Definition of Controlling Interest
When an investor, a company, or a group of investors collaborating have the majority of shares, i.e., more than 50% of shares in a company, this shareholding is known as controlling interest in that company.
When an investor or a group of investors owns the majority of shares, i.e., more than 50% of a company’s shares, these investors have a controlling interest in the company. This is because it gives them the majority of voting shares and voting rights. In some cases, all the shares do not constitute voting rights in the shareholder’s meeting. So in these cases, shareholders with less than 50% shares also can have controlling interests in the company.
Example of Controlling Interest
Suppose a company, ABC has 1 million outstanding shares. An investor has 600,000 shares in the company. So we want to know whether that investor has controlling interests in the company or not.
|Total outstanding shares||1,000,000|
|Investor Percentage of Shares||60%|
Since the investor has more than 60% shares in the company, which is more than 50%, he has a controlling interest in the firm ABC.
In many family-controlled businesses, shareholding is like the family owns more than 50% of the company’s total shareholding and thus controls the decision-making process though the company is public. For example, HCL Technologies is an Indian MNC IT company. This is a public company, but its founder Shiv Nadar and their family own around 60 percent shares of the company. Thus Shiv Nadar and their family have a controlling interest in the company.
How Much is Controlling Interest?
It is said to be achieved when a shareholder or group collectively has the majority of voting shares. That means in normal conditions, these shareholders should have more than 50% of the total shares to have Controlling Interests in a company.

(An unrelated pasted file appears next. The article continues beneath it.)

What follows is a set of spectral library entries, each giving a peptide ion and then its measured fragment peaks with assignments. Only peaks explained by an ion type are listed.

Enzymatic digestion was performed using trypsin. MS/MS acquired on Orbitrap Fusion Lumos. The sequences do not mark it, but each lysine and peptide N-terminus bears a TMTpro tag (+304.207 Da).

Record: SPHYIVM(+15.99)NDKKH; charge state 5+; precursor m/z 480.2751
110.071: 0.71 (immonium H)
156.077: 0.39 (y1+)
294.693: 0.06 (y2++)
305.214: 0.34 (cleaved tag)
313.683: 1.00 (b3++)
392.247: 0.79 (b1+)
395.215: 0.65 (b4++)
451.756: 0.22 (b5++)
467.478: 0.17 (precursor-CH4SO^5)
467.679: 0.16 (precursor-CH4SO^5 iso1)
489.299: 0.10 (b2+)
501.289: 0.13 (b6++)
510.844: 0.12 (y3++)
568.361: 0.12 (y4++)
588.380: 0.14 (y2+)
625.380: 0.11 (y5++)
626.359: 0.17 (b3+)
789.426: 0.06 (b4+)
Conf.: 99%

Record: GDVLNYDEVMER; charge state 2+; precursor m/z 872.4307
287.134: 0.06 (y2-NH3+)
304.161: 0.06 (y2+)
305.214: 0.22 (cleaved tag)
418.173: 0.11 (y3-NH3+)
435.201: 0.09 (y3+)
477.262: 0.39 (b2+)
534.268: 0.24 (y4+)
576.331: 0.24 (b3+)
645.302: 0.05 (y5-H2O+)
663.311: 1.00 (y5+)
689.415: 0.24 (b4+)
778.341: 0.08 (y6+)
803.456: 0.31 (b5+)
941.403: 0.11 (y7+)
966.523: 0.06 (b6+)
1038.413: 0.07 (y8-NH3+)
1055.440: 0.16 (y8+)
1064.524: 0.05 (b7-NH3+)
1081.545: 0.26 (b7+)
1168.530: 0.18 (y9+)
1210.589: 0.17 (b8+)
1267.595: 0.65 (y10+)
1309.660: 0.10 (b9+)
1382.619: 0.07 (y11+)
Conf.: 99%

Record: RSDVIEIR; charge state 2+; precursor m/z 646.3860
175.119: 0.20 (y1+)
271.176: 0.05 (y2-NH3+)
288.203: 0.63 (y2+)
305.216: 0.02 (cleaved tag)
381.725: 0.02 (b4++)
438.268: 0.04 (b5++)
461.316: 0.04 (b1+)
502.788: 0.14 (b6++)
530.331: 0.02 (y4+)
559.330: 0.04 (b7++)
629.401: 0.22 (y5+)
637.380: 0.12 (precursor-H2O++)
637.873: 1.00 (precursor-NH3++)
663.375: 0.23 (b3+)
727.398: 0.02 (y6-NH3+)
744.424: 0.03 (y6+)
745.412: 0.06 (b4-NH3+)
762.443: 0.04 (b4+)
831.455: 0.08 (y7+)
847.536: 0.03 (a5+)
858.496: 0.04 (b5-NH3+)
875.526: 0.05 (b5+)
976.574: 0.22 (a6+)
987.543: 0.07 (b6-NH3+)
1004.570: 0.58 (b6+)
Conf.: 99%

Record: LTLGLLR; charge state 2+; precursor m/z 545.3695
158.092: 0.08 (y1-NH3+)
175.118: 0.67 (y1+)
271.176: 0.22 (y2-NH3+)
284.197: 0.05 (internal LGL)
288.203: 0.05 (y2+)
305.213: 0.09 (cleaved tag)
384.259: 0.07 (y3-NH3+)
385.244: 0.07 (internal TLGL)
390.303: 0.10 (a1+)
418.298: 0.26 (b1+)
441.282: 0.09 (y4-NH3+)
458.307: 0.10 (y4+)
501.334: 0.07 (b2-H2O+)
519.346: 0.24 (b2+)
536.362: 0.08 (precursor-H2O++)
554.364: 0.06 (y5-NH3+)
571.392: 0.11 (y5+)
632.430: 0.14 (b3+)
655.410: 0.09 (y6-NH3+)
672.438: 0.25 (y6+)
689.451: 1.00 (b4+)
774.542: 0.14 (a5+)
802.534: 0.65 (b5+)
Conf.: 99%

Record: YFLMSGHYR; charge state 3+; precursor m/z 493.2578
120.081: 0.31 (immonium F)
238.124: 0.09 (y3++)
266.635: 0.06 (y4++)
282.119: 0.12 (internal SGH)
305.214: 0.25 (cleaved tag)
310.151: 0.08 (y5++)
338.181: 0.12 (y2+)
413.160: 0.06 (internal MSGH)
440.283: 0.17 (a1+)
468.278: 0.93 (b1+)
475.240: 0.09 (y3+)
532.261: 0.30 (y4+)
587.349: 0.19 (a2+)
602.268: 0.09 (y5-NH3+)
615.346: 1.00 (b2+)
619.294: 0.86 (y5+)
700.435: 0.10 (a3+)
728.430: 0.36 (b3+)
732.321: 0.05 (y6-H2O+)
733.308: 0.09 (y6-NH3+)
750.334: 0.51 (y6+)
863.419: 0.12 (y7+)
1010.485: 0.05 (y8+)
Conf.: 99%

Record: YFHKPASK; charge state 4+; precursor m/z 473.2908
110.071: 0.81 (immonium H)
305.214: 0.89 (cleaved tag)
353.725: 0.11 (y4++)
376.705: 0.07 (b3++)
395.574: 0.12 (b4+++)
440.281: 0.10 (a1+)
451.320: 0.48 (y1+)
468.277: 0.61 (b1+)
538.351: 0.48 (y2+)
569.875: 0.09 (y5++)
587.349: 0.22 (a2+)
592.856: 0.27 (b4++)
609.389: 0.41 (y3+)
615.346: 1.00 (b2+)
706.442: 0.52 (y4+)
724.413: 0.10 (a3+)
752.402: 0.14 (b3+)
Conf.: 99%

Importance of Controlling Interest
It is essential when the shareholder wants to make all the decisions about the company. This kind of thinking can be seen among the founders or their families after the company has been made public. Though their company has been public, they still want to make all the decisions about the company because of emotional attachment. So they own more than 50% of the shares to have voting rights, and the rest of the shares are divided among the other shareholders.
Controlling Interest vs Non-Controlling Interest
Controlling interest is when the shareholders or group of shareholders own more than 50 percent of the stocks in an organization. On the other hand, the non-controlling interest, also known as minority interest, is the share in a company where the investor, a group of investors of the entity, has less than 50 percent of the company’s shares.
Some of the advantages are mentioned below:
- With controlling interest, shareholders or the group owns the majority of voting rights and can overturn any board member’s decision.
- If the company is doing and earning good profits, then the shareholders can have a majority of that profit in their pocket.
- Management of the company works more efficiently if there is a shareholder with controlling interests as the controlling shareholder keeps track of management work more effectively.
- Controlling shareholders can quickly get a seat on the board of directors. Also, there are good chances they may become board chairman.
Some of the disadvantages are mentioned below:
- In bad times, controlling shareholders get most affected because they have the majority of shares in the company.
- Minority shareholders get affected if one shareholder or group of shareholders controls the company because the majority shareholder can easily overturn the minority shareholder’s decision.
- There can be chances of a rift between management and majority shareholders.
- Conflict may also arise between majority and minority shareholders.
When an investor or group of investors owns a majority of shares in a company, they are known to have a controlling interest in the company. They can make all the decisions for the company. Sometimes these shareholders may create a block for minority shareholders, creating a rift between them and even between majority shareholders and the company’s management.
This is a guide to Controlling Interest. Here we also discuss the definition, how much controlling interest is, and its advantages and disadvantages. You may also have a look at the following articles to learn more –